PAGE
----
The Ears Have It: 5 Shining Examples of Great Vocal Tracks

Over the past few years, with the advent of modern recording technology, came the weak singer’s best-loved tool that makes them sound like a million bucks. The tool is called pitch-correction, or perhaps it is better known by the company that pioneered the technology, Autotune. It analyzes the input (vocal) frequencies and matches those frequencies to the most closely related tones in a scale by artificially adding in some harmonic tones and subtracting others. This effect, can find the closest match on its own, or be told where the reference pitch is via midi technology.

 

You’ve no doubt heard this effect used subtly on recent music without even noticing. And conversely, there have been a few instances where this effect has been used, well, as an actual purposeful instrument where you can hear the pitch correction (Cher and T-Pain both have material that utilizes Autotune as more of an instrument). Here’s Cher’s pitch-correction filled hit song, “Believe.”

 

Personal opinions aside, the tool itself is pretty amazing. Taking the analog signal, analyzing and making adjustments to it digitally on the fly, and then outputting for you to not even notice, all the while making the singer sound pert near amazing. But on the other side of the spectrum, this technological advancement can make one appreciate the power and impressiveness of vocalists who succeeded without ever relying on Autotune. And it’s on that note, that I jump into the point of this post: How awesome past vocalists were.

 

Luckily the advent of modern recording technology has allowed for us to do something also very sophisticated – strip out all other instruments from a recording and just isolate the vocal track. Doing so let’s us remove the accompanying music and focus our ears on the vocal arrangement in a tune.

 

Fleetwood Mac – Go Your Own Way
This classic Fleetwood Mac tune features Lindsey Buckingham making an impassioned, heartfelt plea to a lover. One of the best musicians to come out of the 70s, Buckingham’s isolated vocals on this tune make you really appreciate all the effort he’s put into this song. What’s more, the layered vocal harmonies towards the end (where we hear Stevie Nicks, amongst others), is an impressive vocal feat in it’s own right. Another bonus to this tune? It doesn’t have the repetitive ear worm creating melody that is “The Chain.”

 

 

Queen – Somebody to Love
This one is another impassioned plea from a 70s rock powerhouse, but this time it is from the Freddie Mercury and Brian May helmed group, Queen. Listen and you will hear Freddie’s dynamic vocal range showcased throughout this track. You’ll hear that dynamically and melodically he’s all over the place – in an amazingly good way. So much talent on display for our ears in just one song. It will, most likely, give you chills.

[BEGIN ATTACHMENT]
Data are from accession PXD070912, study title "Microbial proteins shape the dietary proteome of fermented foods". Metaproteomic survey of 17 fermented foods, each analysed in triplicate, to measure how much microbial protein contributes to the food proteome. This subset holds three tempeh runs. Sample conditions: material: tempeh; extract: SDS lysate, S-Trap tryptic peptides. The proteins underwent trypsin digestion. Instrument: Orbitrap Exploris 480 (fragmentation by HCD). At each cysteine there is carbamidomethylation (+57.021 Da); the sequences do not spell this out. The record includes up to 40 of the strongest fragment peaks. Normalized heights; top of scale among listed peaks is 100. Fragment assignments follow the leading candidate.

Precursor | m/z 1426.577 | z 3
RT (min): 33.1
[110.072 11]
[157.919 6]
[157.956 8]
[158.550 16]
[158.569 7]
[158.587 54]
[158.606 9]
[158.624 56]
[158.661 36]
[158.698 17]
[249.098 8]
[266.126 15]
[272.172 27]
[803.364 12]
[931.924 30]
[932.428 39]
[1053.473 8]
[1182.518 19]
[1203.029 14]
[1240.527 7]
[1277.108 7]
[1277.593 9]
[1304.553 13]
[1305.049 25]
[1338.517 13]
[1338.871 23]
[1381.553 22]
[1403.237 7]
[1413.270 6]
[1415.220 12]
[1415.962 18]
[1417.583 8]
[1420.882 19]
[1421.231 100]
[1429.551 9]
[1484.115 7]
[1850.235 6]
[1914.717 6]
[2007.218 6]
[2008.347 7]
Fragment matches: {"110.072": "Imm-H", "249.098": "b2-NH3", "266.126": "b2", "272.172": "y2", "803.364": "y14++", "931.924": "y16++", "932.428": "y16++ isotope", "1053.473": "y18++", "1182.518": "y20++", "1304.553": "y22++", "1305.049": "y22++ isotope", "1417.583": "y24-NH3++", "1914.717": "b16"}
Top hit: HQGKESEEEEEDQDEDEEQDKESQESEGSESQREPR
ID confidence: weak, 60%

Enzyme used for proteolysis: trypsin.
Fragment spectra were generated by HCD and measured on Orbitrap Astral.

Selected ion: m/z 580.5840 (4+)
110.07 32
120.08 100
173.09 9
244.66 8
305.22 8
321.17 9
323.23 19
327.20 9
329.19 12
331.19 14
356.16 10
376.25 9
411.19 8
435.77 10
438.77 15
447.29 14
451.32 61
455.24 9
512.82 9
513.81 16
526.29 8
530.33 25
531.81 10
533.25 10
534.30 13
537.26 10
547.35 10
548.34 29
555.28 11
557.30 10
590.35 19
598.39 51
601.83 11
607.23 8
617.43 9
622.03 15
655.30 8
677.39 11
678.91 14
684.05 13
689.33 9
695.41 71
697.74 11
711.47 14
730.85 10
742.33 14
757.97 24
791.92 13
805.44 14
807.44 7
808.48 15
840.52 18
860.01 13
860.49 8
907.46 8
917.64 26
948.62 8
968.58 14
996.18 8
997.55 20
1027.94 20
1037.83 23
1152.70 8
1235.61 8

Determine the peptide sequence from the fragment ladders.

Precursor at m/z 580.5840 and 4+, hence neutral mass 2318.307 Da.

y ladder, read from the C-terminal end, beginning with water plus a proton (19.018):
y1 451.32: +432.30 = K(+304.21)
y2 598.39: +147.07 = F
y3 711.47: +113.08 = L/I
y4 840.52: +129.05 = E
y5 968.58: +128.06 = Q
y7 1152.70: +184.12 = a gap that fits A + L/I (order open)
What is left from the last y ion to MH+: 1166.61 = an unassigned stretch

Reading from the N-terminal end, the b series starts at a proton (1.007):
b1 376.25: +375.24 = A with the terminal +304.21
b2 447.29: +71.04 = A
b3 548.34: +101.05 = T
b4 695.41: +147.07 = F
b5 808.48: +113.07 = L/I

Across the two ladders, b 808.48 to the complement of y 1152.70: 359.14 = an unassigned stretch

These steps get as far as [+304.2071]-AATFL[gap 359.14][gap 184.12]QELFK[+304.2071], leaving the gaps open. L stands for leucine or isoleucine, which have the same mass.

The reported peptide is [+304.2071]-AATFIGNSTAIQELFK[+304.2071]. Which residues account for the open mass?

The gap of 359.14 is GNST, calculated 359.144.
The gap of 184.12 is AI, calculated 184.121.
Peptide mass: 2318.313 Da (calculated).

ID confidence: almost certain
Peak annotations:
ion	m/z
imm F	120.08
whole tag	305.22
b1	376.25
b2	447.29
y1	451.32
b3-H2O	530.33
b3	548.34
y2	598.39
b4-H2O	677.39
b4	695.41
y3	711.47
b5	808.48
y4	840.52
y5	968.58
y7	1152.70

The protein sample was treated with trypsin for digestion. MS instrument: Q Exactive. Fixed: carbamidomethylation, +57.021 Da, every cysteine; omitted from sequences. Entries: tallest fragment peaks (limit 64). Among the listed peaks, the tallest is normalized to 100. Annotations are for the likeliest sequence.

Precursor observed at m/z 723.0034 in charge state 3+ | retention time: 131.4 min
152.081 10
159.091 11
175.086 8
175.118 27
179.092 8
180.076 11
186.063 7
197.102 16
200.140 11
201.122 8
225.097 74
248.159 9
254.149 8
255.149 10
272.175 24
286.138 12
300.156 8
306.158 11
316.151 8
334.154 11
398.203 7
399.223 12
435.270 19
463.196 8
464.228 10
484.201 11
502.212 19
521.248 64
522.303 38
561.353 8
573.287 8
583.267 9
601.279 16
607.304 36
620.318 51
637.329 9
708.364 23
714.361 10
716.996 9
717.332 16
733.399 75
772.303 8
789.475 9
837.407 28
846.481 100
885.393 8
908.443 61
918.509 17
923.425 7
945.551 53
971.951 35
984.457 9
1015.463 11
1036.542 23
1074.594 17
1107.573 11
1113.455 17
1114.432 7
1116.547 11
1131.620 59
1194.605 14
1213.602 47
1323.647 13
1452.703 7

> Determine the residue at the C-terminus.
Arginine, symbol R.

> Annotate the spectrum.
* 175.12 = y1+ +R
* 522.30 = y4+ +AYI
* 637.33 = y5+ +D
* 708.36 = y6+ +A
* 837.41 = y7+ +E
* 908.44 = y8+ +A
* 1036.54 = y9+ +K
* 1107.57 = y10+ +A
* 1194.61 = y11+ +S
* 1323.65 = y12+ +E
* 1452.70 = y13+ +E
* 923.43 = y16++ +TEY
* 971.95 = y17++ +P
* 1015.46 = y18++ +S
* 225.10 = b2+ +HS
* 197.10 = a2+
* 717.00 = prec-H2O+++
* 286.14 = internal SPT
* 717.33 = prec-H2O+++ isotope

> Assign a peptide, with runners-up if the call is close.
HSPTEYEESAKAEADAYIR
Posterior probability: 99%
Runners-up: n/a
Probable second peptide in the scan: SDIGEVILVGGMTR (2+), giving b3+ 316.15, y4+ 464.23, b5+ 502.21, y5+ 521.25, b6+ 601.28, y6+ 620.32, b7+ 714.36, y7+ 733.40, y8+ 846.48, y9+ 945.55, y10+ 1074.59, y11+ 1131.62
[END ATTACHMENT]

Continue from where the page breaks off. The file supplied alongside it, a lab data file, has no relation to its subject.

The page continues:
The Rolling Stones – Gimme Shelter
Mick Jagger. Keith Richards. Ronnie Wood. Charlie Watts. (not to forget past members such as Brian Jones, Mick Taylor, Bill Wyman, etc). Those are some of rock and roll music’s most important names. But what makes this tune, from the band’s 1969 album “Let it Bleed” amazing, isn’t a Keith Richards guitar lick, or a Charlie Watts snare hit, or even Mick Jaggers famous howl (or even a cool, simple harmonica part). No, what makes this tune amazing is the backing vocals of Merry Clayton. The song, written in the midst of the Vietnam war, has an apocalyptic feel, and Merry’s vocals put an exclamation mark on them. Fast forward to around 3:04 and you’ll hear Merry strain her powerful voice to get the notes out, followed immediately by an encouraging, impressed Jagger “whoo.”

 

 

Led Zeppelin – Ramble On
Ok, so I was only going to do three songs, but I love Led Zeppelin and once I rambled…er…stumbled onto this song, I couldn’t resist including it. Again, you get to hear a singer showoff their dynamics control, as well as impressive range. Bonus points for Robert Plant for some Lord of the Rings references.

 

 

The White Stripes – Seven Nation Army
After looking back at this, I noticed that all my tunes were from the 60s-70s, so I thought I’d throw on a recent example. But to ensure that there is no pitch-correction, I went with The White Stripes “Seven Nation Army”. Why’s that? Jack White is known for eschewing modern technology in an effort to maintain the wonderful sound and feel of past tunes. The result? A tune that feels as much at home in the 1960s as it did when the group released it in the 2000s.

 

 

There are countless other examples that I could share with you that showcase the awe-inspiring ability these singers have been able to put down on tape. And I hope you like and appreciate them as much as I do. Which one is your favorite? Is there a song that you’d like to hear the isolated vocal part?

Mike Rathfon is a member of American Music Theatre’s Marketing department. He can be reached on Twitter @MikeRathfon.